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¡Bienvenido a Miami! If you feel like you stepped off the plane into a different country you’re not alone. Miami is the only city in America where you can immerse yourself in Latin culture without getting your passport stamped.
By Rick Nazur
105 NE 3rd Ave., Miami, Florida
Peruvian food is world-renowned for unique flavors that combine the traditional with Asian-influenced spices. It also reflects the indigenous practices of the Inca. It’s such an extraordinary cuisine that Lima, Peru is consistently ranked as the home to some of world’s best restaurants. While Miami has plenty of Peruvian options, CVI.CHE 105 does everything just right. As a major fishing nation, Peruvians love seafood and prepare it with imagination. I’d recommend starting out with the grilled octopus and the trio of ceviche. Then move over to the Lomo Saltado, Tacu Lomo or Aji de Gallina. These are some of the dishes that you will find in any Peruvian grandmother’s house, and CVI.CHE 105 does them perfectly. Wash it all down with a Pisco Sour (a South American classic, made with liquor and sour citrus juice) and you’ve just had a traditional Peruvian meal without the airfare.
9227 SW 40th St, Miami, Florida
If you think Americans love red meat, Argentinians love it more. No place displays that love better than Graziano’s. The first thing you’ll see is an open fire pit used to cook meat in the traditional asado fashion. For starters, try the Morcilla (blood sausage), Mollejas de Res (sweetbreads), and of course, the Provoleta– the fried cheese dish that Argentinians have mastered. Or, try a few empanadas. Empanadas are ubiquitous among Latin culture, but Argentinians do them the best. Otherwise, you can’t go wrong with anything off an Argentinian grill: Bief de Chorizo (sirloin), Costillar de Res (beef short rib) and my personal favorite, the Entraña (skirt steak). Don’t forget to ask the waiter for some extra chimichurri sauce. If there’s room left for dessert, you can’t miss the Flan de Coco (caramel pudding with coconut shavings) or Panqueques con Dulce de Leche (crepes filled with reduced condensed milk).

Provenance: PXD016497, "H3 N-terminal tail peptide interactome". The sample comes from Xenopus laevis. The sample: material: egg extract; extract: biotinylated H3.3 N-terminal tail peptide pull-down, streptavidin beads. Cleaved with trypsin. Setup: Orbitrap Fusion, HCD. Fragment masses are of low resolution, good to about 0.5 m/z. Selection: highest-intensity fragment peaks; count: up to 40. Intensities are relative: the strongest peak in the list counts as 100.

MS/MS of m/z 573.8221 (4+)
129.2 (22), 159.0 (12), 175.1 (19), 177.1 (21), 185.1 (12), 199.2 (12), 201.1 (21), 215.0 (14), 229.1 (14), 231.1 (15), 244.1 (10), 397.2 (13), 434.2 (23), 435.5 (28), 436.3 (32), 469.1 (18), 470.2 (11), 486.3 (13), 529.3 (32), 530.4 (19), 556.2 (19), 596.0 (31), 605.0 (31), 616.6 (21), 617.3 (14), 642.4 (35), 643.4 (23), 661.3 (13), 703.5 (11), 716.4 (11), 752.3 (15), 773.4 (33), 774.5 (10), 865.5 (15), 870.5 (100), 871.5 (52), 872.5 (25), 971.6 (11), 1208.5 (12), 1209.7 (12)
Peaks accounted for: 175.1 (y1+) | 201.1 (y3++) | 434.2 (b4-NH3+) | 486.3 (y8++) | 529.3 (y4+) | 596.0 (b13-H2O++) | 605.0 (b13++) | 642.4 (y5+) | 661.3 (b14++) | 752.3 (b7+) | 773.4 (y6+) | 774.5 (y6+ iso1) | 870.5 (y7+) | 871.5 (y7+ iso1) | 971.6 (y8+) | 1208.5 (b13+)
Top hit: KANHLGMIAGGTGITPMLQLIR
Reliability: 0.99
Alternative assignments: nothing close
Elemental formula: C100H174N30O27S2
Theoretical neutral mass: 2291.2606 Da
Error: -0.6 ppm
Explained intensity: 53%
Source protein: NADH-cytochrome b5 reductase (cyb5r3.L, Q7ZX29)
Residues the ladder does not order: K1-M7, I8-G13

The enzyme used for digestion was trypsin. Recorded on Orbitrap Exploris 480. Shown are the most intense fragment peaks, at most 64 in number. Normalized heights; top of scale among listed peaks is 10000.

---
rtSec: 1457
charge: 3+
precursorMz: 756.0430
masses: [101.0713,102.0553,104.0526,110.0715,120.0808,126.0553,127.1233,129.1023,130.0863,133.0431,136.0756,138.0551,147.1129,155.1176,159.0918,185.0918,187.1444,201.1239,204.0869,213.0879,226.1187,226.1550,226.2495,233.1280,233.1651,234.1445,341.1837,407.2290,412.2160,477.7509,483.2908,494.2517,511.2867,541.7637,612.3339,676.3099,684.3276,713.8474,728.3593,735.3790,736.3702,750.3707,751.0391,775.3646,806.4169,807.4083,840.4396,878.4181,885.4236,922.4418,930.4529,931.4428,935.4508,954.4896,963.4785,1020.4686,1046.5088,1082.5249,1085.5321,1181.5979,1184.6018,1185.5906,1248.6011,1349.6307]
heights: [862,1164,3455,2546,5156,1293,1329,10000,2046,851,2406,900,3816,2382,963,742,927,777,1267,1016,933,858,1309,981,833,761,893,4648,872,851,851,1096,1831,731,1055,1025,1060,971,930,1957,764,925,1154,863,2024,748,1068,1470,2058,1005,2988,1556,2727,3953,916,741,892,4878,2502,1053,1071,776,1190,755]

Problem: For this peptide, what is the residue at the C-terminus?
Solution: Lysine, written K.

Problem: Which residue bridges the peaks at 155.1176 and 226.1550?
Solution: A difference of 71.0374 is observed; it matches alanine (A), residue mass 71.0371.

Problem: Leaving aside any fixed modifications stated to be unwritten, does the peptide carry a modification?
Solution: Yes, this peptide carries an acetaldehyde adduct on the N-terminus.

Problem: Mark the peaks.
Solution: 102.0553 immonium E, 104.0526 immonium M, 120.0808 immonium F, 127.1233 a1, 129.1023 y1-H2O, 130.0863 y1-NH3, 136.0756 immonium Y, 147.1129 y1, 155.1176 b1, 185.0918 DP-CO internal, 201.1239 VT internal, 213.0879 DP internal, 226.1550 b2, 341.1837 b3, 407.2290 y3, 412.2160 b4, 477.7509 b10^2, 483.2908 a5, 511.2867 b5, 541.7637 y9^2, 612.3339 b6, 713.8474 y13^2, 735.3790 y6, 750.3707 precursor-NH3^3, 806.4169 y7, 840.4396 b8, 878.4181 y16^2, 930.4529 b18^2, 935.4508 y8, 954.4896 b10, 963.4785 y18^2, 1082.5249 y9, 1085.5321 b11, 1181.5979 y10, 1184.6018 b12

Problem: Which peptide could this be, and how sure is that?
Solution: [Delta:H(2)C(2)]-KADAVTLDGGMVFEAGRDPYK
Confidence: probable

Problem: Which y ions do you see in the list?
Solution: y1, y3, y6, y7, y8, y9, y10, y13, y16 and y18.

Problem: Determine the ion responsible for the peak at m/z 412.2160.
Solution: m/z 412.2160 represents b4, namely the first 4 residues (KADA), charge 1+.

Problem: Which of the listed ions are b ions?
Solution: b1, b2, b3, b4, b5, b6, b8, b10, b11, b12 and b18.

8650 Bird Rd, Miami, Florida
No food guide for Miami would be complete without paying homage to its largest population demographic – Cubans. No matter who you ask, they all grew up eating family meals at La Carreta. It’s a foundation of Miami-Cuban culture that has been serving homemade Cuban dishes since 1976. So, go to La Carreta with the locals. The outside will be packed with people sipping on Cuban coffee, eating croquettes, discussing everything from baseball to politics. Inside, the counter is filled with regulars ordering traditional Cuban dishes like Picadillo (ground beef with vegetables) or Tamales en Cazuela (a heavy corn soup). No dish is complete without the typical Cuban side dishes of Arroz con Frijoles Negros (white rice and black beans) and Platanito Maduro (sweet plantains). Leave room for dessert and order yourself a Tres Leches (sweet cake made of evaporated and condensed milk) and top it all off with an order of Cuban coffee, part of the energy that fuels South Florida.